November 2015, Kissimmee, Florida
Here is Kami, age 8, at church this morning. She speaks in full sentences, and when I remember her at this time last year, it doesn’t matter anymore that the words in the sentences are arranged strangely. She dresses herself, in size 8-10 clothing, uses the toilet like a pro, and has very few remaining sensory issues. She knows how to play, jump, climb, slide, obey, and communicate. As I write she’s standing next to me looking at the pictures and talking about what I’m doing. It feels this month like we are finally emerging from the woods enough for some real bonding to take place. I took her to visit a special needs school last week, and I walked out feeling unsure if I even want to put her in school anymore. She is doing so well at home and, even on the hard days, she is growing and learning by leaps and bounds. We still have our share of challenges, but today I’m just celebrating the power of God’s Word in changing her life. Because it’s God’s Word that told us to care for orphans, and it’s God’s Word that enabled us to go where He sent us to bring an orphaned child into our family, and it’s God’s Word that enables us today to train her up up in the way she should go, no matter how many years were lost to abandonment.
August 2016, Kissimmee, Florida
It’s taken two years for me to feel mostly like my old self again. My old self could often laugh at the days to come, like the Proverbs 31 woman, and generally woke up peaceful and eager to do my tasks of child-raising each day. I am so grateful that God in His mercy has restored me, because for many months following our adoption of Kami, waking up was painful. Every morning my eyes would fly open to the sounds of her screaming, banging, thrashing, howling, or babbling. In an instinctive effort to preserve the home environment for my first three little ones, I would fly out of bed, adrenaline pumping, to silence the outburst. My stomach would be churning and my heart pounding, from what felt like the moment I awoke to the moment I fell asleep at night. For what seemed like a very long time, fighting for this child’s life felt like fighting against her.
Today, June 16, 2017
I’m starting to feel like I love her, and I’m starting to feel like she’s mine.
Here’s a positive spin on something that’s generally viewed as a major bummer: dietary restrictions! I remember saying as a teenager, “I could never give up wheat,” “I definitely couldn’t live without cheese,” etc… Well, I’ve learned by now to stop saying I could never do something. Many of those things, I’ve ended up doing!
Here are ten encouragements for you if you’re dealing with a suddenly restricted diet. Take heart; it could become a big blessing in your life!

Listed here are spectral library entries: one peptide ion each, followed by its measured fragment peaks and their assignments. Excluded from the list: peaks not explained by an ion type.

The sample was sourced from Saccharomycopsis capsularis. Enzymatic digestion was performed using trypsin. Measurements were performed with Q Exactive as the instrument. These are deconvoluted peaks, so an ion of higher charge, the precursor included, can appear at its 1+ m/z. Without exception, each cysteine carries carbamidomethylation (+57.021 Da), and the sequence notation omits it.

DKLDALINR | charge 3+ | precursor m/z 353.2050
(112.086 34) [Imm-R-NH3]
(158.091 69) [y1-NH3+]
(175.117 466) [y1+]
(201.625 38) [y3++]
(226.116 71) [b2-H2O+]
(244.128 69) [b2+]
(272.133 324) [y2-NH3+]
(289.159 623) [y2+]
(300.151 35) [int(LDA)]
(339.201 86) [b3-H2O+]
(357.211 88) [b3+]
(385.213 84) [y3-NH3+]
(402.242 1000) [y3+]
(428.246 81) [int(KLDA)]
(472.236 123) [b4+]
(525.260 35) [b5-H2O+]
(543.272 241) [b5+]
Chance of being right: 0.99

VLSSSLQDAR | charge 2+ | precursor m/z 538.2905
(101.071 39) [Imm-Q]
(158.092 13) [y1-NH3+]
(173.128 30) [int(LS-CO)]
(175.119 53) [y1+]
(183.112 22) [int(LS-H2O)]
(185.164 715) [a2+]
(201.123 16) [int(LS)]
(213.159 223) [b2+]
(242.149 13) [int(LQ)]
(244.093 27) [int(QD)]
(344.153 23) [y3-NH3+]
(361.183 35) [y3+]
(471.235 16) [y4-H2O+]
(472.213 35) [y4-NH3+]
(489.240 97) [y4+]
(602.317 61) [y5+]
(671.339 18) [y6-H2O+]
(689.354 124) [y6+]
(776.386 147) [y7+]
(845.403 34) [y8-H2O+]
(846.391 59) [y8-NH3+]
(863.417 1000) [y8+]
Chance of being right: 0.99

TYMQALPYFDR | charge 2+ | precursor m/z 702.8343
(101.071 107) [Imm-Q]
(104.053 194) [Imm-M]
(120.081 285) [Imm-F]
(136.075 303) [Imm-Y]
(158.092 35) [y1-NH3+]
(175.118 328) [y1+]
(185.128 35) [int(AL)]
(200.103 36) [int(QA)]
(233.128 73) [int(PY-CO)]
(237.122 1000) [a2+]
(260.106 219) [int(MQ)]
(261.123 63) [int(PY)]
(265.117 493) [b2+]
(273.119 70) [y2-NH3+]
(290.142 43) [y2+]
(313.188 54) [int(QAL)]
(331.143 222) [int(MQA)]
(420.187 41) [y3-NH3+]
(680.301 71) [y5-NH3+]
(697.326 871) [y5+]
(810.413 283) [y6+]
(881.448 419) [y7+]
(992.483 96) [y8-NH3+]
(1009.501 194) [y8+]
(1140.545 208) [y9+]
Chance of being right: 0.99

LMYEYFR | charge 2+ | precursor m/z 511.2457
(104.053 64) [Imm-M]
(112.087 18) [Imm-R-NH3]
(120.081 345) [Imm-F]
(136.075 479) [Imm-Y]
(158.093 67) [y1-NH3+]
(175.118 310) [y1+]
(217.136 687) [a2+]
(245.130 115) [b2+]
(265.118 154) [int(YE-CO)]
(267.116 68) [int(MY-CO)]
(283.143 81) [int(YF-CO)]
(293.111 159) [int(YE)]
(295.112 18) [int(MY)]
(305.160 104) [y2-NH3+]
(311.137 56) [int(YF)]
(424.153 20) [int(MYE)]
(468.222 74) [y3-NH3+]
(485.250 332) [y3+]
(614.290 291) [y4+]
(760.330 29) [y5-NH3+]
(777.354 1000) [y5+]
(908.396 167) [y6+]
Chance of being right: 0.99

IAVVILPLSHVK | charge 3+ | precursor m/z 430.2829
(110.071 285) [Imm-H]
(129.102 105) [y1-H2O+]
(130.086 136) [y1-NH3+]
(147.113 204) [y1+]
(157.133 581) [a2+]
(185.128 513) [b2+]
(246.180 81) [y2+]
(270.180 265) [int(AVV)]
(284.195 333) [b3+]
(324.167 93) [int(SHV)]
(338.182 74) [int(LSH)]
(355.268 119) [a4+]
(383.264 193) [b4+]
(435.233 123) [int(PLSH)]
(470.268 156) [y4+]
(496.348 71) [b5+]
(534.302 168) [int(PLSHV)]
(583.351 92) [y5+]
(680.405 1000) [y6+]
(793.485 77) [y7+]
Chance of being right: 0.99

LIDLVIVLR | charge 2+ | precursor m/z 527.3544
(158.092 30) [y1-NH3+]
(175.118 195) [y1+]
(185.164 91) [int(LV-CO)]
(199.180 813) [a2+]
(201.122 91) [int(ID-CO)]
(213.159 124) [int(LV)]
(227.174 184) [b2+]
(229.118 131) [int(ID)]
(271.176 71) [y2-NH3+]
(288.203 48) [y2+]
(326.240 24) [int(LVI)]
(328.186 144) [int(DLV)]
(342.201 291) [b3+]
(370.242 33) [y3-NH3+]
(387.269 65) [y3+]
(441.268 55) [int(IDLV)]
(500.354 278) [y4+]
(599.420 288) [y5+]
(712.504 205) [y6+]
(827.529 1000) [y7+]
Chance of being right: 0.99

Most of the grocery store is off limits, so you save both money and time when you shop. You learn to zero in on the small sections that carry your safe items. If you’re gluten and dairy free, brands like Bob’s Red Mill and Enjoy Life (affiliate links included) exert a magnetic force on you!
2) You are forced to actually think about everything that you put in your mouth. This is a healthy practice we should all do to care for our bodies, but many of us don’t take the time to read labels and make informed decisions unless we develop an allergy or intolerance.
3) The temptation to pig out in social settings is gone, leading to…
4) You emphasize relationships with people rather than food! When I go to a restaurant to meet a friend, chances are I will just order a glass of water and maybe a small fruit or vegetable side dish. (This also saves money!)
5) Fewer choices make for a simpler lifestyle. An unlimited array of choices at the grocery store or restaurant can be overwhelming.
6) The physical discipline of controlling what you put in your mouth can be translated into a spiritual discipline. When I had to become strict about making sure no gluten (and later dairy) was in my food, I realized that I should be just as strict about what I say and what I watch. Practicing vigilance in one area helps develop it in other areas.
7) Midnight snacks feel good. I can stand in the dark kitchen, after everyone else has gone to bed, eating carrots and hummus until I am fully satisfied. I don’t feel sick or guilty afterward!
8) Your stomach gets the message that it’s full. Back when I could tolerate gluten and dairy, I had a greater tendency to overeat because I didn’t feel as satisfied after eating.